Five years from now you will arrive at your destination. This destination can either be well designed, or undesigned. Regardless of what you choose, five years from now you will arrive. Undesigned destinations though, can be kinda sub-optimal. You might end up working where you don’t want to work, living where you don’t want to live, driving what you don’t want to drive and doing things you don’t want to do.
If you need proof of what any five years can create, have a look back at what you designed five years ago. You’ll see that where you are is mostly a function of what you designed.
While we can’t re-design our destination to arrive at a five year place overnight, we can change our direction today. We go the way we face, so it’s best we design our direction.
You should totally read my book – The Great Fragmentation.
I have my apps set up so that they will automatically update whenever I am connected to wifi. It’s pretty handy to have the latest version of something, assuming of course they make it better than the previous version.
But what I’ve noticed recently, or more aptly haven’t noticed, is that apps have a habit of changing their logo, or colour scheme. Which most often means I can’t find it, and all of a sudden I have the chance to drop the habit of using their service, or even worse finding a replacement. It’s worth remembering that the shape and the colour of an app’s logo is the cognitive shortcut we look for when we need to use it. And more often than not a logo or colour change is really only serving the people who make it and not those who actually use it. Unlike aribnb (who recently changed their logo) get front page stories when someone in their office sneezes, most app developers and curators are not so fortunate.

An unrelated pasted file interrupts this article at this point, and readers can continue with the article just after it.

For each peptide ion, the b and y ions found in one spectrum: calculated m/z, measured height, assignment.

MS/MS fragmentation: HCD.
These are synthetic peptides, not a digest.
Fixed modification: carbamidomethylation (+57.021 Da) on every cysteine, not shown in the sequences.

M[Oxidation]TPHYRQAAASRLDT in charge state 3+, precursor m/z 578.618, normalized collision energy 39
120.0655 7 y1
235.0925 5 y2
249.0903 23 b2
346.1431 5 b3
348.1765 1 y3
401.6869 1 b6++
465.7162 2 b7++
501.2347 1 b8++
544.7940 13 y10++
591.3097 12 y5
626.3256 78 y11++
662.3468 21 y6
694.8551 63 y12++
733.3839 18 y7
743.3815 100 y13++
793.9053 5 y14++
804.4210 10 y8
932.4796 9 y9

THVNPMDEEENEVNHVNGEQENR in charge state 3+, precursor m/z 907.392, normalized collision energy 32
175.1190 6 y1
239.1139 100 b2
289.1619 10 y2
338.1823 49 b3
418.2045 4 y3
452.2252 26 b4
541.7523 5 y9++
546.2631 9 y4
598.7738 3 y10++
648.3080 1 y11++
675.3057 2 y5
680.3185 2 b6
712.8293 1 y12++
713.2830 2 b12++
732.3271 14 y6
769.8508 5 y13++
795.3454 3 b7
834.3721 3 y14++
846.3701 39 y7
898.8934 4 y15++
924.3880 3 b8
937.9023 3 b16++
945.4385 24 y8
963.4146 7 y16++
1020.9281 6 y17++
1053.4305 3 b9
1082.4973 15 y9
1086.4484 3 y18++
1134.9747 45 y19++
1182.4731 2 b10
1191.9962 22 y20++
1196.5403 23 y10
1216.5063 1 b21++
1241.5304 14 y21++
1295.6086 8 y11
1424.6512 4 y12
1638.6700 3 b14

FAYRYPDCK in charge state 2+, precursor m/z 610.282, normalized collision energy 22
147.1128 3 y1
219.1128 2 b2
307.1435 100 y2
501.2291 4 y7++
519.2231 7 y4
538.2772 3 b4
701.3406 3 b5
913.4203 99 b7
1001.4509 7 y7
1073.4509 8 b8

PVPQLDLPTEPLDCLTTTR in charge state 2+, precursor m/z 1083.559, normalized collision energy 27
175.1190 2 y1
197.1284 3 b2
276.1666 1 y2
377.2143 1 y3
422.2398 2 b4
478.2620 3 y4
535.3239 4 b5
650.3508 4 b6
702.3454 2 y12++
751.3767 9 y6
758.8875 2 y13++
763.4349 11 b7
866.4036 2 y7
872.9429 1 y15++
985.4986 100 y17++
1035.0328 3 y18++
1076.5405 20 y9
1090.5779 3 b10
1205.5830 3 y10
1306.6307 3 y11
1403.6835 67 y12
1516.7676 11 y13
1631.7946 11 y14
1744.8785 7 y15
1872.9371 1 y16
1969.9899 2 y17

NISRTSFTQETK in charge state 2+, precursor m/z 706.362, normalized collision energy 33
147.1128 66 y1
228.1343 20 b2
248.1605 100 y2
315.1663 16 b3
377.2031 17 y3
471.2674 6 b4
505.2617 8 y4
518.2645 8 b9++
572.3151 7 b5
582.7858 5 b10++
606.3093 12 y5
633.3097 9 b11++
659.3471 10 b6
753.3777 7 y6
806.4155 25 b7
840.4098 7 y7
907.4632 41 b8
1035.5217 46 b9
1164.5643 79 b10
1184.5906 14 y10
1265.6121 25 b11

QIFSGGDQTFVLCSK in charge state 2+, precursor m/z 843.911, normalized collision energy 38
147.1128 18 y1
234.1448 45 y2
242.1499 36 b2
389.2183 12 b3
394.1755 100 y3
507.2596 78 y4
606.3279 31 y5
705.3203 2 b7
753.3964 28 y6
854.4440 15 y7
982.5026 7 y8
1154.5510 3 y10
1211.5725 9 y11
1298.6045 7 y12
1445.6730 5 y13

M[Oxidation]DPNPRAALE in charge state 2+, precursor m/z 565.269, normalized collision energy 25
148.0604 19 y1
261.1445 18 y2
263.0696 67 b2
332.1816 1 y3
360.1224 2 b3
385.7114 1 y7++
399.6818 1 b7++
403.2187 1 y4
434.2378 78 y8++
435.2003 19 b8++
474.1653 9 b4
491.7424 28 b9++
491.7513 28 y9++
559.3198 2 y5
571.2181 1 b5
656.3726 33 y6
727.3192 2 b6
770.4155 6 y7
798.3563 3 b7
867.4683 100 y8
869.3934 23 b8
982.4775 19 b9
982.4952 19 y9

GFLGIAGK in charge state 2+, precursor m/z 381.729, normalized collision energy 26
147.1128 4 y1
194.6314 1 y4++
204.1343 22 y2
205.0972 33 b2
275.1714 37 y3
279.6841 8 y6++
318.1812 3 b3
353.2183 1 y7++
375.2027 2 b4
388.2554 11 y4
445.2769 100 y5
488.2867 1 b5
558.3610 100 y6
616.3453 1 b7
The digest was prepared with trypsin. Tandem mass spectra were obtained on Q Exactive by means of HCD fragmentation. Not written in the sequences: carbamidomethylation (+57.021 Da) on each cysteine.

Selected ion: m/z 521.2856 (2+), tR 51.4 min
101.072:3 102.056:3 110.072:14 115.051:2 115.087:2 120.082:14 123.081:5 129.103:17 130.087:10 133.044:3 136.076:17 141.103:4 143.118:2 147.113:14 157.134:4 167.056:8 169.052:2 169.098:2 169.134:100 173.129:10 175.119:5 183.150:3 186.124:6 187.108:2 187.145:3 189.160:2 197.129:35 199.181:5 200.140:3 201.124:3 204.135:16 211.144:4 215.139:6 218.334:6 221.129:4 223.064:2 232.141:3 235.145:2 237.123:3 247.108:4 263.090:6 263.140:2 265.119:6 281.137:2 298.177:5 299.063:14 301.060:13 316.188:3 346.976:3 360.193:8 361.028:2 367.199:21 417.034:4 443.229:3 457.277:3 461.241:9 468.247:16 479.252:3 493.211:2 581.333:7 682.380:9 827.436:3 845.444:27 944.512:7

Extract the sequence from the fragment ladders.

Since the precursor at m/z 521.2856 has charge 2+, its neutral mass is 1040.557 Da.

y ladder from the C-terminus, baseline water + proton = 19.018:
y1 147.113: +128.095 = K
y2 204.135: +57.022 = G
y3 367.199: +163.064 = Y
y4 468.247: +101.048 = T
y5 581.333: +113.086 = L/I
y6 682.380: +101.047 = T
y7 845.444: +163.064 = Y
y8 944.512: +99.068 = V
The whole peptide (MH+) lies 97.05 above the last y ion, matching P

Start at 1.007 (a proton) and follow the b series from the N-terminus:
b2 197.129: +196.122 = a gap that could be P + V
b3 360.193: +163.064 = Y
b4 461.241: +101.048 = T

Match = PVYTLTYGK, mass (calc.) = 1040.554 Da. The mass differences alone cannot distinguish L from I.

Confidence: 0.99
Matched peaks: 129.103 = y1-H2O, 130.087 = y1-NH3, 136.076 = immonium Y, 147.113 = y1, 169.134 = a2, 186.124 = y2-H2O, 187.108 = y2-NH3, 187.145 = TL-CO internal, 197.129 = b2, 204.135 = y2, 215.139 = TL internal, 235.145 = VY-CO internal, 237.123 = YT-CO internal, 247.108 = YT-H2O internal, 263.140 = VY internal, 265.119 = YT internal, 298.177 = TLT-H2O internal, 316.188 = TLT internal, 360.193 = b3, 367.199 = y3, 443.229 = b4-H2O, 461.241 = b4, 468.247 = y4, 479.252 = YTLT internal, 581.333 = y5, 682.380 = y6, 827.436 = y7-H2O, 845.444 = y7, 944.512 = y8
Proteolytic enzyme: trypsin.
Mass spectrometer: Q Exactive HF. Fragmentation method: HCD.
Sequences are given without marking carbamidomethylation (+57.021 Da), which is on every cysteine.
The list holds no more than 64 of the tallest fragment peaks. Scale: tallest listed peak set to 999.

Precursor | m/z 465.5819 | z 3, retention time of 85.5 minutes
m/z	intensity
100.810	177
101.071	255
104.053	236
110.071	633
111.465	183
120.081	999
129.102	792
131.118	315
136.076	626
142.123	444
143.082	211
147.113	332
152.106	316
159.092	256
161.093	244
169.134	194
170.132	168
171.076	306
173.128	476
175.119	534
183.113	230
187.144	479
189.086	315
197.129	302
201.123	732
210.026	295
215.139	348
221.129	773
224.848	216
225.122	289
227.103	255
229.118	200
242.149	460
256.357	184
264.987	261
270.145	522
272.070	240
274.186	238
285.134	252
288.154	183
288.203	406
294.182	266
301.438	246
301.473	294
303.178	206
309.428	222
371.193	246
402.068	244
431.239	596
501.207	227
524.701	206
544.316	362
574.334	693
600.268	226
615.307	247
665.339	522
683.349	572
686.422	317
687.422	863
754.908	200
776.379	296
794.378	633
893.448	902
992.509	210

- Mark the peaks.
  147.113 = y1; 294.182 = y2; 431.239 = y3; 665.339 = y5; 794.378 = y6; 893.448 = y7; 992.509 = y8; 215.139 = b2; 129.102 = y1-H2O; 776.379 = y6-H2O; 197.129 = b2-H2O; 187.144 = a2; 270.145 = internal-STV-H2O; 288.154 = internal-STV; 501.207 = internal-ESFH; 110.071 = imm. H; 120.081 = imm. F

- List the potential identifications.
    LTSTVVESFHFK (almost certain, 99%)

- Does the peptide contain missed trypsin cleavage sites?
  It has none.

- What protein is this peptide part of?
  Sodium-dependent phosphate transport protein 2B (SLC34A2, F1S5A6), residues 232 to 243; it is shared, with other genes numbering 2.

Just because we become bored with something we see a zillion times a day, it doesn’t mean our customers want to relearn what to look for.
As I write this I am siting in an airport lounge and thinking about how much work I have got done, simply because I have not been interrupted by meetings.
But let me start by saying there is nothing more powerful than people sharing ideas when done right, the problem is that most meetings are what I call ‘Public Reading Scenarios’. That is people aggregating in the same room so that someone will read to them, something they could read in their own time, or more often the case, is totally irrelevant and no meeting is needed.
So I started doing this weird exercise every time I happen to be in a meeting filled with people. What I do is this:
- I count the number of people on the meeting.
- I decide what I think the average salary in the room is.
- I work out the hourly rate of the average salary.
- Add this to the number of hours the meeting goes for
- Work out the cost of meeting in wages
Last week I was in a meeting with 22 people. I calculated the average salary as $150k per annum, which then translated into an hourly rate of $75. The meeting went for 5 hours. The cost of this meeting was then $8250. I don’t care how big or wealthy the companies involved are, this is a lot of money. What makes it more significant is that most meetings are pointless – as this one was.
This meeting in particular was what I call a ‘Public Reading Event’. There was now real exchange of ideas, debate or in depth discussion. Rather a few people stood in front of copy heavy power point slides and read it out to the people sitting around eating muffins and pretending to listen. A total waste of time and the $8250. This is before we add to the price the opportunity cost of real work that wasn’t done during the 5 hours, or the cost of the meeting ‘culture’ it creates. And we all know a strong ‘meeting culture’ results in a vortex of indecision and slow business practice.